Since reviewing Mad Catz’s F.R.E.Q. 7 two months ago, the headset has become the predominant peripheral for our aural activities. Bolstered by a durable build quality and the ability to function with both PCs and smart phones, the device is used for everything from gaming sessions, leisure listening, Skype conversations, to podcast recording. Yet, despite the device’s resilience and versatility, the F.R.E.Q. 7 doesn’t come cheap- the $200 MSRP is likely to transcend the comfort level of pennywise consumers. For those willing to relinquish the decadence of Dolby Digital Surround Sound, Mad Catz’s F.R.E.Q. 5 headset offers a comparable set of qualities at a reduced price point.
Like its premium brethren, the F.R.E.Q. 5 comes housed in a stylish and substantial packaging. The angular box is both eye catching as well as poised to protect the headset during transit. Mercifully, Mad Catz shirks the customary clamshell enclosure, using a single piece of molded plastic to secure the peripheral. The remaining inclusions forecast the F.R.E.Q. 5’s ambition of minimalism. Beyond the headset, owners will find only a single-sheet setup guide, a detachable microphone, and two braided cords which attach to the F.R.E.Q. 5’s female USB mini-connector. One of these is a two meter cable which allows users to plug the headset into a USB port. The other is a single meter cord outfitted with a 3.5mm plug, permitting the unit to be plugged into a smart phone, or portable gaming system. Connecting the unit to consoles is possible with a few supplemental wires (purchased separately), but since the F.R.E.Q. 5 wasn’t intended for this functionality, players will be forced to forgo the use of the microphone.
Conveniently, the F.R.E.Q. 5 is an indisputably ‘plug and play’ device, and was instantly recognized on both PCs and Macs without the requirement to install any additional drivers. On our Windows 7-based systems, the headset received its own device setting in the volume mixer, with a few clicks allowing us to tweak the audio output levels produced by running apps. Alternatively, volume can also be controlled with the roller input that is located on the right side of the peripheral. Although it’s a trivial nuisance, this knob isn’t a true analog dial, but seems to adjust output levels in larger increments. Therefore, obsessives will likely want to modify the volume level though software control.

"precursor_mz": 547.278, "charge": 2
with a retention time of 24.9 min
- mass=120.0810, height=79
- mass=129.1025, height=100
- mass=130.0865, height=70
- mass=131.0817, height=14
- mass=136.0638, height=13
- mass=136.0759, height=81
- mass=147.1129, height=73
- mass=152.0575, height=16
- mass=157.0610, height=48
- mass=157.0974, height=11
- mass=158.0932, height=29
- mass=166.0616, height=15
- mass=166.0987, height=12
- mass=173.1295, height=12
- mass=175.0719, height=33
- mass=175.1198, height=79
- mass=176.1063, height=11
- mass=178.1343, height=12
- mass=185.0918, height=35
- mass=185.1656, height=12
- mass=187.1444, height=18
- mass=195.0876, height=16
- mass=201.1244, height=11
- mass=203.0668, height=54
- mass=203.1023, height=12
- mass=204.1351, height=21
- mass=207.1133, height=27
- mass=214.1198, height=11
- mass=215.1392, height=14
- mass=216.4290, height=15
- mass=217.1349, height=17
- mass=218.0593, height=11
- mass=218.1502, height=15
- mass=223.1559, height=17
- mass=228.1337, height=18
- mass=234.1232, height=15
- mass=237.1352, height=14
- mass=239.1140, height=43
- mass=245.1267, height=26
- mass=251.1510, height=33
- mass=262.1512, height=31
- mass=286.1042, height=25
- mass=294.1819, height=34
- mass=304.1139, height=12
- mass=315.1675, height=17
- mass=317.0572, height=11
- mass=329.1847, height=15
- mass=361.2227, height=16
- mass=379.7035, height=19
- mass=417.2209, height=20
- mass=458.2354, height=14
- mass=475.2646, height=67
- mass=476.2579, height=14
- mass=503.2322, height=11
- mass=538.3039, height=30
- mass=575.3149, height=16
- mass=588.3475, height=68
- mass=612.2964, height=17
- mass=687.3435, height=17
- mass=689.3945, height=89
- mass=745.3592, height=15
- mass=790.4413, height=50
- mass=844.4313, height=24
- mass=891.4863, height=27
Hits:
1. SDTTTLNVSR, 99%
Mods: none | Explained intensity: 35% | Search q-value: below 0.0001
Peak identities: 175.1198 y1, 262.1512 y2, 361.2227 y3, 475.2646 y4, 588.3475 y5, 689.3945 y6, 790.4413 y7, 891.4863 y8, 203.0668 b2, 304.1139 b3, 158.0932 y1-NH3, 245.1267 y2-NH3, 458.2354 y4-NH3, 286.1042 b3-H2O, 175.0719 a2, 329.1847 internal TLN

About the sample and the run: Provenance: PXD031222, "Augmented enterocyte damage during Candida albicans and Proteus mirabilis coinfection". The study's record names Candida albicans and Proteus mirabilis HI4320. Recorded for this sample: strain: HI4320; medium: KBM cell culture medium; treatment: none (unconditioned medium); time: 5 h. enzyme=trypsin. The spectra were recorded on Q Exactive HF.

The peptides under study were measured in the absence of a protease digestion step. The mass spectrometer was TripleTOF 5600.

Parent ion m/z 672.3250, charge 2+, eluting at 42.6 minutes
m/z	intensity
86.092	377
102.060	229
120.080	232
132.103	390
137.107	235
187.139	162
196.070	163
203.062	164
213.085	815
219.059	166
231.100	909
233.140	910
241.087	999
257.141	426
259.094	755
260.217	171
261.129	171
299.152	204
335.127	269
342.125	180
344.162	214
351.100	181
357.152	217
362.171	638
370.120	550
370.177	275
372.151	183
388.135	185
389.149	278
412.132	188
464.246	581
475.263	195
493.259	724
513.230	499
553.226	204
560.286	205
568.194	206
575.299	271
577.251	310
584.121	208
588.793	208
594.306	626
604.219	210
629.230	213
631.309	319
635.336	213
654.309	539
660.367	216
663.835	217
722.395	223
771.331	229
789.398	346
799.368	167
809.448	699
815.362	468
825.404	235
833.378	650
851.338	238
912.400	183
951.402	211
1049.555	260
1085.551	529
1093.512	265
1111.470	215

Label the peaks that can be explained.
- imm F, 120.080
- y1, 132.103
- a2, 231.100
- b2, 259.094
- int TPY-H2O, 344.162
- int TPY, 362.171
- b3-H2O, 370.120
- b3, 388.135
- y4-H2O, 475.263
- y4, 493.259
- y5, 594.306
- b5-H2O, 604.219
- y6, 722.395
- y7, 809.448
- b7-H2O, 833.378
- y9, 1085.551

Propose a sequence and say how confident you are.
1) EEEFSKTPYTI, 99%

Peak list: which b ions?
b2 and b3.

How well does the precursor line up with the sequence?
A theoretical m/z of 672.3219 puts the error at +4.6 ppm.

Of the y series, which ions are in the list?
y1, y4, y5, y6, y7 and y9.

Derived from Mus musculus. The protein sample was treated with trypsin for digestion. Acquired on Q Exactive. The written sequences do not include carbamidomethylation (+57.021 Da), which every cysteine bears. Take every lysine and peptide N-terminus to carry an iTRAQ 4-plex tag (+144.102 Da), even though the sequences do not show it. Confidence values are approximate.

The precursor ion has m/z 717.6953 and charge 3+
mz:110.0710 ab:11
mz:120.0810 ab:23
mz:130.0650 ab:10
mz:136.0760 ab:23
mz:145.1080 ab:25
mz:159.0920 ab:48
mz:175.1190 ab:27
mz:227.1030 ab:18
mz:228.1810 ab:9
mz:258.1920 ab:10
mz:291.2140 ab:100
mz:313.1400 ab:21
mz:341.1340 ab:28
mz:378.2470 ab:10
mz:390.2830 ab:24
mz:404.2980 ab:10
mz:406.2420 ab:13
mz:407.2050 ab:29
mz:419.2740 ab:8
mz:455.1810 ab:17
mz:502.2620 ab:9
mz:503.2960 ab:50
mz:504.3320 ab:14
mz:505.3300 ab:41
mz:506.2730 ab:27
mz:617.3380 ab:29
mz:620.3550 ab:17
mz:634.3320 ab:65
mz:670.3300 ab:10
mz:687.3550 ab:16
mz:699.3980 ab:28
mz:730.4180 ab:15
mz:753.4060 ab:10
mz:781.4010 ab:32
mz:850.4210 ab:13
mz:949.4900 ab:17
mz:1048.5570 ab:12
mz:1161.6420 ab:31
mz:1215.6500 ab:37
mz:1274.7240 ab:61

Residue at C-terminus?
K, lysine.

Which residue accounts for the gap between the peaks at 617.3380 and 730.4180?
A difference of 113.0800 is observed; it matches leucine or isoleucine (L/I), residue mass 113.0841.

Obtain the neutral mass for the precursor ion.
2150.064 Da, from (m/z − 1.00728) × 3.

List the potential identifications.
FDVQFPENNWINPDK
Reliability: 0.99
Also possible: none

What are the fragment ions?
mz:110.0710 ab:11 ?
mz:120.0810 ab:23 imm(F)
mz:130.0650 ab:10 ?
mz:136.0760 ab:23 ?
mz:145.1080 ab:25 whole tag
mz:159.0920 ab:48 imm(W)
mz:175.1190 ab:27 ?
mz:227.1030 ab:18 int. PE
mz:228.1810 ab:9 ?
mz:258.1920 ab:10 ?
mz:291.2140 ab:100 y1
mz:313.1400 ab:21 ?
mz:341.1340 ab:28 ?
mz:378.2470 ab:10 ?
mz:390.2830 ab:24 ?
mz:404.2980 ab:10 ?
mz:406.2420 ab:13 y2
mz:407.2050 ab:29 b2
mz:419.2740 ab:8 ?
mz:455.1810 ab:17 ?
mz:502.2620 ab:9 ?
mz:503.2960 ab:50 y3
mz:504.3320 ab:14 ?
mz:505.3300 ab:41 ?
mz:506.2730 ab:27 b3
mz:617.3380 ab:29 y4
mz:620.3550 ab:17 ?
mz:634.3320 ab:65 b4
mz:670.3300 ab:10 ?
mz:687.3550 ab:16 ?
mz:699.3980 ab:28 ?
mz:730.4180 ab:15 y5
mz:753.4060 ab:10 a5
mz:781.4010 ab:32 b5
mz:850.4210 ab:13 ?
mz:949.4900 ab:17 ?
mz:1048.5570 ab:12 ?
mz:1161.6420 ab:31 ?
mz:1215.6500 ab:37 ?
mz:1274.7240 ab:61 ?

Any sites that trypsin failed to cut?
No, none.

The F.R.E.Q. 5’s other sonic customization option can be found on the crown of the left headset. Here, a single button allows owners to cycle through the devices three equalization settings. Defying contemporary trend, Mad Catz’s peripheral core output is unsullied. Out of the box, the headset doesn’t deliver the overblown low frequencies of the Beats by Dr. Dre line or the muddy midrange output of most low-cost sound solutions. Instead, the F.R.E.Q. 5 produces unaltered sound throughout the auditory spectrum. On the unit’s Game setting, explosions and gunfire are articulated convincingly, without overpowering the treble. Switching the device to Music mode exhibited a pleasing amount of instrumental separation, distinctly delineating drums, guitars, synths, vocals and bass lines. The F.R.E.Q. 5’s Chat mode beefs up the mids, allowing Skype chat sessions to seem notably full-bodied. Regretfully, the headset’s equalization settings are only utilized when owners are connected through a UBS port; when listening via the 3.5mm jack, no adjustments are available.
Microphone quality can often be a contentious issue for gaming headsets. Commendably, the F.R.E.Q. 5 performs glowingly. Once the flexible microphone arm is screwed into the left side of the headset, it should be moved about an inch from the owner’s mouth, or else it may pick up breathing. Properly positioned, the input is outstandingly rich, rivaling the quality of a standalone condenser microphone. The F.R.E.Q. 5’s noise cancellation helps to remove ambient noise but don’t expect miracles- the shrill klaxon of a ringing mobile will still cut through a conversation. A button adjacent to where the microphone plugs into the headset allows for easy muting, even illuminating the tip to indicate its suppressed status.
Strengthened by a rugged metal construction, the F.R.E.Q. 5 is remarkably robust, showing no signs of cracks or breakage after repeated drops on a carpeted floor. Even more marvelous is the peripherals braided cord, which survived several roll-overs by an occupied office chair. While these kinds of incidents flattened or frayed typical plastic wires, the F.R.E.Q.’s tether remained resilient. An adjustable aperture allows almost any size cranium to wear the headset with a variable degree of snugness. Although the cans are secure enough to be used while exercising, having them taut for long period may induce a bit of discomfort. However, for most marathon gaming sessions the F.R.E.Q.’s produced little fatigue. During these durations, the faux leather earcups were solid enough to muffle outside noise, while breathable enough to not make our ears perspire.
Blending impressive engineering and first-class performance, the F.R.E.Q. 5 is one of the best headsets to be found in the $150 range. Although cheaper alternatives can be found, the device’s ability to admirably tackle a variety of tasks places Mad Catz’s peripheral at the summit of sonic devices. We’ve been using the premium F.R.E.Q. headset for months and have yet to find a single blemish in performance, comfort, or craftsmanship.